SOMETIMES, we republish particularly popular stories like this one from last year by writer Cindy LaFerle.
Recently, we published a special cross-cultural look at Halloween from Jewish and Muslim friends.
That story prompted reader Anne Wilson from Denver to Email our Home Office, asking for help on finding “that OTHER Halloween story you had with some old-fashioned pictures and about Scottish lore. … I want to send it to a friend and can’t find it.”
Well, Anne—you’re not alone in recalling this delightful holiday piece. (As Halloween nears again, we’ve also got coverage of the “holiday weekend” in this week’s “Spiritual Season” column.)
And, for your continued enjoyment, here is …
WHY I STILL
By CINDY LaFERLE
From ghoulies and ghosties and long-legged beasties,
And things that go bump in the night,
Good lord, deliver us!
A Scottish saying
always stirs a delicious cauldron of memories.
Baby boomers are a
nostalgic bunch, and most of us can recall at least one costume we wore
in grade school. Wearing yards of pink tulle and a homemade foil crown,
I dressed up as Miss America when I was in the first grade in 1960. And
who could forget trick-or-treating in packs until our pillowcases were
too heavy to lug around the block?
While the holiday suffered a lull in the 1970s, the “season of the
witch” now competes with Christmastime as the biggest party season of
the year. And with all due respect to religious groups refusing to
celebrate it, I never thought of Halloween as inherently evil.
In fact, I always felt a little sad for one of my son’s
grade-school pals, whose born-again Christian parents refused to let
him wear a costume, attend Halloween parties, or go trick-or-treating
with the neighborhood kids on Halloween night. While I respected the
family’s religious devotion, I disagreed with their conviction that the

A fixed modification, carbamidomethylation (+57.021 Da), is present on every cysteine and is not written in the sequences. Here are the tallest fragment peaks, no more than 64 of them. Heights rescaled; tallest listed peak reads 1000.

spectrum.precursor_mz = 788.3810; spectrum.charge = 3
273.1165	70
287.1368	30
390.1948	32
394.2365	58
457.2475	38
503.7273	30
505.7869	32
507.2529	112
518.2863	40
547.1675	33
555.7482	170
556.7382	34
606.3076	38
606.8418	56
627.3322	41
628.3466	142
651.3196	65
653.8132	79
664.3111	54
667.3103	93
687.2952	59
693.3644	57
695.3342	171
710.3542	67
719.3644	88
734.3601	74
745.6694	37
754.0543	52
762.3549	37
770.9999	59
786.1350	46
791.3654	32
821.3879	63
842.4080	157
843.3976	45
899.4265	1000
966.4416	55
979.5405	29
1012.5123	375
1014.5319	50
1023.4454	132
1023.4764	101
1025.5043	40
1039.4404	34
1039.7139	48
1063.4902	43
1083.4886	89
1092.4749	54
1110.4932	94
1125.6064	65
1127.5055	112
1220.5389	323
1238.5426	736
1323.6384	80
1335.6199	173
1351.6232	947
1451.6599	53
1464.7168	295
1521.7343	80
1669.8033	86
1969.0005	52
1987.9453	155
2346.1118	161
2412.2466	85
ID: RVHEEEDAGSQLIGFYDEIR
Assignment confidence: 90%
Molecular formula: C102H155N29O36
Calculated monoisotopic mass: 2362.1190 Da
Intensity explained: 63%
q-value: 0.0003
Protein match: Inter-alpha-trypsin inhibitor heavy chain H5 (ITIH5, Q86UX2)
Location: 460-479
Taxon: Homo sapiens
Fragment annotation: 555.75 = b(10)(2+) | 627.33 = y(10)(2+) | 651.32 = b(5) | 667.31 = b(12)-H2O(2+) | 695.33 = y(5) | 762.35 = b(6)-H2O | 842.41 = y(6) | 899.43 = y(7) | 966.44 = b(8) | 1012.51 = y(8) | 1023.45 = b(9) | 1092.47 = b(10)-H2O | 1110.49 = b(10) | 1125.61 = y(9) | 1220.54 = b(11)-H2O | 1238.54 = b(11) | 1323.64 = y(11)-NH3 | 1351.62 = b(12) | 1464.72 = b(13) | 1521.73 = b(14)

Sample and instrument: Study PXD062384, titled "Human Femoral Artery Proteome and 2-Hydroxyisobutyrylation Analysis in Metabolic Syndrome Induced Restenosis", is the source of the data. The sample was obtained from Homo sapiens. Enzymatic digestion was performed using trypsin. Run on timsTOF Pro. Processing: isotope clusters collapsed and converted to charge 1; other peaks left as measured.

holiday’s pre-Christian history was a threat to their faith. (I wanted
to remind them that Christmas trees and Easter baskets also boasted
pre-Christian, pagan origins. But I kept my mouth shut.)
British and Irish historians are also quick to remind us that “All
Hallows Eve” did not originate as a gruesome night of devil worship—though I’ll be the first to admit that American retailers, film
producers, and merchants who cash in on Halloween are guilty of adding
their own mythology—and gore. Regardless, in my view, what most of
us seem to enjoy about the holiday is the creativity factor.
Stepping over age limits, Halloween extends an open invitation to
play dress-up. It inspires us to raid attics and local thrift shops for
the most outlandish outfits we can jumble together. If only for one
magical night, it gives us permission to drop the dull disguise of
For flea-market junkies like me, Halloween is reason enough to
hoard pieces of vintage clothing and jewelry that, by all rights,
should have been donated to charity ages ago. My husband now refers to
our attic as “the clothing museum,” and with good reason. Friends who
have trouble rustling up an outfit will often call for help during
dress-up emergencies. (“Can I borrow one of your medieval jester hats
for a clown costume?” is not an unusual request.) Over the years, in
fact, I’ve collected so many crazy hats that we have to store them in a